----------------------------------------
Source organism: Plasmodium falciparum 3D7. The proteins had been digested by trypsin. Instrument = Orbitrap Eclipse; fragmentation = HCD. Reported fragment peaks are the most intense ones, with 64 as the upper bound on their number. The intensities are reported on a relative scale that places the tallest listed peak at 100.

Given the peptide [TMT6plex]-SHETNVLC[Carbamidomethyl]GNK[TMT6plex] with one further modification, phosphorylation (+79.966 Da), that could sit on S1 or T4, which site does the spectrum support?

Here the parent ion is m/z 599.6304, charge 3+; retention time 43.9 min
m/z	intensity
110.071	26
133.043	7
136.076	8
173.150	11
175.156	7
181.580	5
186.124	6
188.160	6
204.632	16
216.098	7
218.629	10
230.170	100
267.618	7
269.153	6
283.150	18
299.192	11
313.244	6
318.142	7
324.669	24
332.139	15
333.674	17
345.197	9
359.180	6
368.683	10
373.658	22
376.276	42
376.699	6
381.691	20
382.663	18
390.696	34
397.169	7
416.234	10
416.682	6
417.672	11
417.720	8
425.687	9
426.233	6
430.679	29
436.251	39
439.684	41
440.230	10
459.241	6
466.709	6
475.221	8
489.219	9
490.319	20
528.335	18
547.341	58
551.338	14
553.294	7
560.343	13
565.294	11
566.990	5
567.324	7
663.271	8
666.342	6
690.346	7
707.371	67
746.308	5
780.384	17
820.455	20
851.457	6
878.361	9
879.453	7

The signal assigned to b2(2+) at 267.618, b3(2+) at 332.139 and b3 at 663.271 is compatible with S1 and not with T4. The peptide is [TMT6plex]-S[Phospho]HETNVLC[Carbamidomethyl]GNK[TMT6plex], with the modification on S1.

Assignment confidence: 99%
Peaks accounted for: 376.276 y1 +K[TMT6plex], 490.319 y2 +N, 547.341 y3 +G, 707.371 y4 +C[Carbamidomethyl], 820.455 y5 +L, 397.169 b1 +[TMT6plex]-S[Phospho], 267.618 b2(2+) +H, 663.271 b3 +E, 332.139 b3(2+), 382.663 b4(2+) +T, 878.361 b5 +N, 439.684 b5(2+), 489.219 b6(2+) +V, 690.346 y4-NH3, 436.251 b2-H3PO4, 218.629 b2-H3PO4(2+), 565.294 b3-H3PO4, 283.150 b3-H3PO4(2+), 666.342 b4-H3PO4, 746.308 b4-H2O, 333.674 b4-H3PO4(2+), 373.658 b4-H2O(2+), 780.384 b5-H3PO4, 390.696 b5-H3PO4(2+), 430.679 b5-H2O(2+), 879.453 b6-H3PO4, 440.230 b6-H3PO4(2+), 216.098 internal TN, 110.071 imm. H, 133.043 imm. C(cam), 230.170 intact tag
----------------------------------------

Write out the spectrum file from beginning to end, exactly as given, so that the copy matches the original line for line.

Source organism: Plasmodium falciparum 3D7. The proteins had been digested by trypsin. Instrument = Orbitrap Eclipse; fragmentation = HCD. Reported fragment peaks are the most intense ones, with 64 as the upper bound on their number. The intensities are reported on a relative scale that places the tallest listed peak at 100.

Given the peptide [TMT6plex]-SHETNVLC[Carbamidomethyl]GNK[TMT6plex] with one further modification, phosphorylation (+79.966 Da), that could sit on S1 or T4, which site does the spectrum support?

Here the parent ion is m/z 599.6304, charge 3+; retention time 43.9 min
m/z	intensity
110.071	26
133.043	7
136.076	8
173.150	11
175.156	7
181.580	5
186.124	6
188.160	6
204.632	16
216.098	7
218.629	10
230.170	100
267.618	7
269.153	6
283.150	18
299.192	11
313.244	6
318.142	7
324.669	24
332.139	15
333.674	17
345.197	9
359.180	6
368.683	10
373.658	22
376.276	42
376.699	6
381.691	20
382.663	18
390.696	34
397.169	7
416.234	10
416.682	6
417.672	11
417.720	8
425.687	9
426.233	6
430.679	29
436.251	39
439.684	41
440.230	10
459.241	6
466.709	6
475.221	8
489.219	9
490.319	20
528.335	18
547.341	58
551.338	14
553.294	7
560.343	13
565.294	11
566.990	5
567.324	7
663.271	8
666.342	6
690.346	7
707.371	67
746.308	5
780.384	17
820.455	20
851.457	6
878.361	9
879.453	7

The signal assigned to b2(2+) at 267.618, b3(2+) at 332.139 and b3 at 663.271 is compatible with S1 and not with T4. The peptide is [TMT6plex]-S[Phospho]HETNVLC[Carbamidomethyl]GNK[TMT6plex], with the modification on S1.

Assignment confidence: 99%
Peaks accounted for: 376.276 y1 +K[TMT6plex], 490.319 y2 +N, 547.341 y3 +G, 707.371 y4 +C[Carbamidomethyl], 820.455 y5 +L, 397.169 b1 +[TMT6plex]-S[Phospho], 267.618 b2(2+) +H, 663.271 b3 +E, 332.139 b3(2+), 382.663 b4(2+) +T, 878.361 b5 +N, 439.684 b5(2+), 489.219 b6(2+) +V, 690.346 y4-NH3, 436.251 b2-H3PO4, 218.629 b2-H3PO4(2+), 565.294 b3-H3PO4, 283.150 b3-H3PO4(2+), 666.342 b4-H3PO4, 746.308 b4-H2O, 333.674 b4-H3PO4(2+), 373.658 b4-H2O(2+), 780.384 b5-H3PO4, 390.696 b5-H3PO4(2+), 430.679 b5-H2O(2+), 879.453 b6-H3PO4, 440.230 b6-H3PO4(2+), 216.098 internal TN, 110.071 imm. H, 133.043 imm. C(cam), 230.170 intact tag